Mike Matheny utilizes a few platoons, most notably at 2B (Kolten Wong vs. RHP, Jedd Gyorko vs. LHP) and in the corner OF spots (Matt Adams vs. RHP, Stephen Piscotty vs. LHP). They also give their players regular rest, which has led to them utilizing six different lineups in eight games (excluding the pitcher). Adding in a designated hitter throws a further wrinkle into guessing what we might see this weekend. Excuses aside, it will probably look something like this against Masahiro Tanaka on Friday and Michael Pineda on Sunday:

  1. Dexter Fowler, CF
  2. Aledmys Diaz, SS
  3. Matt Carpenter, 1B
  4. Matt Adams, DH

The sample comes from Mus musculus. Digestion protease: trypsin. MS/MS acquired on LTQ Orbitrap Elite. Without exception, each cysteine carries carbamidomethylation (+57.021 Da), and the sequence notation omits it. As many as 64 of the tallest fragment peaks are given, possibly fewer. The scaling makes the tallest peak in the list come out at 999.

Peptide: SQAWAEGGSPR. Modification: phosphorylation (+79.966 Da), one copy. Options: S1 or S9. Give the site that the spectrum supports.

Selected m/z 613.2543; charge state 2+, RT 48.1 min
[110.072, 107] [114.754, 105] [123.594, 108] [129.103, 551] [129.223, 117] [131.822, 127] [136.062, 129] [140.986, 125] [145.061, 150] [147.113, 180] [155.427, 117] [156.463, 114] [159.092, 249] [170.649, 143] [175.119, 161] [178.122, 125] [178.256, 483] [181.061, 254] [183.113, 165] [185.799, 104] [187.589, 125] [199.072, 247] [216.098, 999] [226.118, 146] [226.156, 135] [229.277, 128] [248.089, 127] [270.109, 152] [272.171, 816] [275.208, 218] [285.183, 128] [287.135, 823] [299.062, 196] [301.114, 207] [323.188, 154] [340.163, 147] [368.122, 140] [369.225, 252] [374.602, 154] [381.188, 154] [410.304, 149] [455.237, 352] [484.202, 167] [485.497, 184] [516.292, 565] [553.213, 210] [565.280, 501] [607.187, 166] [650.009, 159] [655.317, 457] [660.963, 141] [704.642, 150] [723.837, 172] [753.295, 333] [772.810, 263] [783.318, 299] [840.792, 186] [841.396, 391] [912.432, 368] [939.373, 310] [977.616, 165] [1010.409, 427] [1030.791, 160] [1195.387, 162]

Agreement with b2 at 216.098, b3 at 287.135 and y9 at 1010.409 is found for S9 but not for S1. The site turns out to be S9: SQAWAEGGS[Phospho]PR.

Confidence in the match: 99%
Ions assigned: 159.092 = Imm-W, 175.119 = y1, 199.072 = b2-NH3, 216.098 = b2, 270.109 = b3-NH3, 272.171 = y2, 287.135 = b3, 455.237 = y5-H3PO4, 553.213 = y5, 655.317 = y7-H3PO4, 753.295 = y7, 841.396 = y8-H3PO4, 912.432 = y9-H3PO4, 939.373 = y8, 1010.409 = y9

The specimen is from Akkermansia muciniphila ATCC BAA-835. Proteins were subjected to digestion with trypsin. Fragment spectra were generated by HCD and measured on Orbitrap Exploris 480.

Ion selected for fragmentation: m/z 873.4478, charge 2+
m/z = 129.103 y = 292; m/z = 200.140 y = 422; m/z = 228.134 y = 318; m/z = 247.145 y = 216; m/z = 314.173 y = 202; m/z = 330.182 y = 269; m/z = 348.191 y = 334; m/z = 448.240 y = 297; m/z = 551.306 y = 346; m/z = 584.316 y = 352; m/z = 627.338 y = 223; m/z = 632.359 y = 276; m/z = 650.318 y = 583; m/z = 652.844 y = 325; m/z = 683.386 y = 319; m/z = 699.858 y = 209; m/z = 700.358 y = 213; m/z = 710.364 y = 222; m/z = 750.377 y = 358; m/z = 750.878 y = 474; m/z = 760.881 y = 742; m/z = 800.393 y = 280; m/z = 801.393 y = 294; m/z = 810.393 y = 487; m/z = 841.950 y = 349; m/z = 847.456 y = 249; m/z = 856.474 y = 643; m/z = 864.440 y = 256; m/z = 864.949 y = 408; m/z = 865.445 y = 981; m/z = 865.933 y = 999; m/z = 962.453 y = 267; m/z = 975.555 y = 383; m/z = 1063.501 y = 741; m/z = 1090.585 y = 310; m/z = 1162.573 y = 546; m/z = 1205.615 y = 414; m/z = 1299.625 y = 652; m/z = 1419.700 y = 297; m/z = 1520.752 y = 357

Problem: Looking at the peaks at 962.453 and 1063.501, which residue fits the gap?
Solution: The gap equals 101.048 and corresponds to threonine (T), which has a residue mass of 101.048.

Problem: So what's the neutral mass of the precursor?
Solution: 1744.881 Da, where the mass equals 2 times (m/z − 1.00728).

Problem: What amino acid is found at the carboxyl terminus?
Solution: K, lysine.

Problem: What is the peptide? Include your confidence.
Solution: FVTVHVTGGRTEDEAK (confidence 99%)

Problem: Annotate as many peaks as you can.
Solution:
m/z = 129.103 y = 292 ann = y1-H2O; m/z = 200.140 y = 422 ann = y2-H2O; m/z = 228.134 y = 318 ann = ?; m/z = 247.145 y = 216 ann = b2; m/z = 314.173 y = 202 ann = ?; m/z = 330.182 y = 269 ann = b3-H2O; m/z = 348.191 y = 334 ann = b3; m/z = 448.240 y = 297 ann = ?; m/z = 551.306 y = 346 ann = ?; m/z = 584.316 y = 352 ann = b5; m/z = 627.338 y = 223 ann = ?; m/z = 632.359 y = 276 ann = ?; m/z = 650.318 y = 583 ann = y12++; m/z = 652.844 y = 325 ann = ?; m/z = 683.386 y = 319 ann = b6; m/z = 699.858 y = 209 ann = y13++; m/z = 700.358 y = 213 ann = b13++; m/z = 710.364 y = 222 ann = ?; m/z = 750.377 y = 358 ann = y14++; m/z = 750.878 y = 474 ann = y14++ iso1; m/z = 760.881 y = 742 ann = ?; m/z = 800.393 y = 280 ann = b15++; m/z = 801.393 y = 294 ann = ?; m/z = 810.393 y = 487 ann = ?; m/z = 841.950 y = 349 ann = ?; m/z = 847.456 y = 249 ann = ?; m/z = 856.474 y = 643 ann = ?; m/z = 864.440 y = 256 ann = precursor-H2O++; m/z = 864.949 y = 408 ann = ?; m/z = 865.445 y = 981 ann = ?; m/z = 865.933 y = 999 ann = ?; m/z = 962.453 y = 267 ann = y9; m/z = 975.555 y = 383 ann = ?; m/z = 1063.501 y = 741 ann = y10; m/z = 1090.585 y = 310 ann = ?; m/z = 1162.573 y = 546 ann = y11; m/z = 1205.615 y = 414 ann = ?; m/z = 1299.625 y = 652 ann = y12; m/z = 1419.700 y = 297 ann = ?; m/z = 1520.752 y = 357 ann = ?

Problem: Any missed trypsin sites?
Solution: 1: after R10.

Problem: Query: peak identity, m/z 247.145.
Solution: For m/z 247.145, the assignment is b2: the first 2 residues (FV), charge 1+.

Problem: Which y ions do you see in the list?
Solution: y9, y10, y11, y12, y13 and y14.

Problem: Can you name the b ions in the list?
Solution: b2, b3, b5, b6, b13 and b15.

5. Yadier Molina, C
  6. Jhonny Peralta, 3B
  7. Stephen Piscotty, RF
  8. Randal Grichuk, LF
  9. Kolten Wong, 2B

And something like this against CC Sabathia on Saturday:

  1. Fowler, CF
  2. Diaz, SS
  3. Carpenter, 1B
  4. Peralta, 3B
  5. Molina, C
  6. Piscotty, RF
  7. Jedd Gyorko, 2B
  8. Grichuk, LF
  9. Adams, DH

The Starting Pitchers We Will See

Friday (7:05 PM EST): RHP Michael Wacha

Wacha struggled mightily in 2016, posting career-worsts in K/9, K%, BB/9, HR/9, ERA, and FIP, and spending time on the disabled list with shoulder inflammation. While he has yet to live-up to the hype set by his NLCS MVP award as a rookie (2 GS, 13.2 IP, 7 H, 0 R, 2 BB, 13 K), he has otherwise been a solid cog in the Cardinals rotation for four-plus seasons. His biggest issue may well be staying healthy, but he’s still only 25-years-old.

He’s primarily a fastball/change-up guy, with a low-to-mid 90s fastball, low-90s cutter, and mid-to-high 80s change-up accounting for 90 to 95% of his offerings.

Last Outing (vs. CIN on 4/8) – 6.0 IP, 3 H, 1 R, 1 BB, 6 K

Saturday (1:05 PM EST): RHP Carlos Martinez